Author: Aljosa Pasic, Senior Consultant at Eviden

The first half of the CROSSCON project is about to finish, and it is time to show what do we have in stock. 

The CROSSCON is a research project that targets developing research ideas into practical techniques and supporting prototypes, and the level of ambition is to validate results in lab conditions that are representative of a complex IoT system (i.e., technology readiness levels TRL 4 and TRL5). We can imagine this complex IoT system as a kind of “stick” and each IoT device, as a piece of food on that stick (see Figure 1, but do not look for too long at it, there are side effects 😊). 

Fig1 - This is NOT a CROSSCON stack (or stick)


IoT system “stick” might contain (i) bare‐metal devices equipped with low‐power microcontrollers (MCU), few kilobytes of RAM, and tens kilobytes of Flash memory to (ii) devices equipped with powerful application processing units (APUs) with multiple cores and (iii) reconfigurable hardware, in which the functionality of the logic gates is customizable at run‐time, or devices using domain‐specific hardware architectures that efficiently implement ML engines. Tasty, isn´t it? 

Users of such a stick might have strict security requirements, related to device management, updates or other, and this is where we introduce CROSSCON stack.  The concept is closely related to Chains of Trust (CoT), which are the fundamental mechanisms to guarantee trust and security in a typical IoT system comprised of multiple layers. The idea is that each layer can rely on the security of the previous layer has already been explained in the previous CROSSCON blogs

Imagine that “IoT stick” operator has a need to use remote attestation,  or other security service such as device-to-device authentication. He will be relying on underlying security features and services provided by IoT device manufacturers and/or IoT device platform management, that in their turn rely on even more basic or atomic features and mechanisms. Some of these are provided by IoT hardware manufacturers, but as we already said…not all IoT “pieces” on the stick are the same.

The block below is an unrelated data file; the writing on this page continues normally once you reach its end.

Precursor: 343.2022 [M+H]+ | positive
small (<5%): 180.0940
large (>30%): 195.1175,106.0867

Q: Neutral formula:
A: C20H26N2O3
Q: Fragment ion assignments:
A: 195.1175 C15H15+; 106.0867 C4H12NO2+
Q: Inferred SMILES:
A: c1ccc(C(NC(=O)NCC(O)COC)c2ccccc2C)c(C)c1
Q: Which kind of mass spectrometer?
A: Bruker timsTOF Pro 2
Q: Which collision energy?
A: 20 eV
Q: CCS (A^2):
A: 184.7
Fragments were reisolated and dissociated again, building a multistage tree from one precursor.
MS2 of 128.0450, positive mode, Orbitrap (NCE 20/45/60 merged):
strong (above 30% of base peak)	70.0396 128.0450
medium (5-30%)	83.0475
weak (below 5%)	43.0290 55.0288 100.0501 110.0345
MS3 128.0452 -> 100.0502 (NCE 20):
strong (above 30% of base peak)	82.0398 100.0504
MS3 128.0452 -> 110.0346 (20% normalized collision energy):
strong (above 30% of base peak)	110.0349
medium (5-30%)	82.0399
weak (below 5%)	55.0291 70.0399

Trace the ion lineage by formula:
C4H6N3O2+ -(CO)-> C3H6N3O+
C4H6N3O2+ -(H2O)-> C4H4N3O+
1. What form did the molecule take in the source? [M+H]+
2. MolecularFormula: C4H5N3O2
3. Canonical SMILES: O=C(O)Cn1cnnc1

If we turn CROSSCON Stack the other way round, we can also start with hardware-enabled security, or from Root of Trust (RoT). 

At the lower levels of the CROSSCON stack, we have the Instruction Set Architecture (ISA) that varies depending on the CPU architecture families (E.g., RISC-V, Arm with all their variants), with the possible presence of firmware (that may exist or not, depending on the CPU architecture and the above layers of the stack). For some IoT devices, it will be the CROSSCON Hypervisor that leverages improved security via second stage memory isolation, a sort of additional protection to the first stage isolation between the various applications, that is already enabled by the OS. In the other types of IoT, it will be Trusted Execution Environment (TEE) that provides advanced isolation primitives (e.g., TrustZone), and the CROSSCON Hypervisor will leverage them to create a separate TEE, creating in this way the third stage isolation.

Most device manufacturers already provide each device with a secure stack that includes some basic security mechanisms which IoT device integrators and application developers can leverage to implement the higher order security services they need. However, such a secure stack is usually tightly coupled with the hardware and underlying security primitives and services. In other words, you can hardly “mix and match” different flavors on your “IoT stick”.

The goal of CROSSCON secure stack is to lower these barriers to have secure services and applications across different architectures, on various devices and multiple hardware platforms.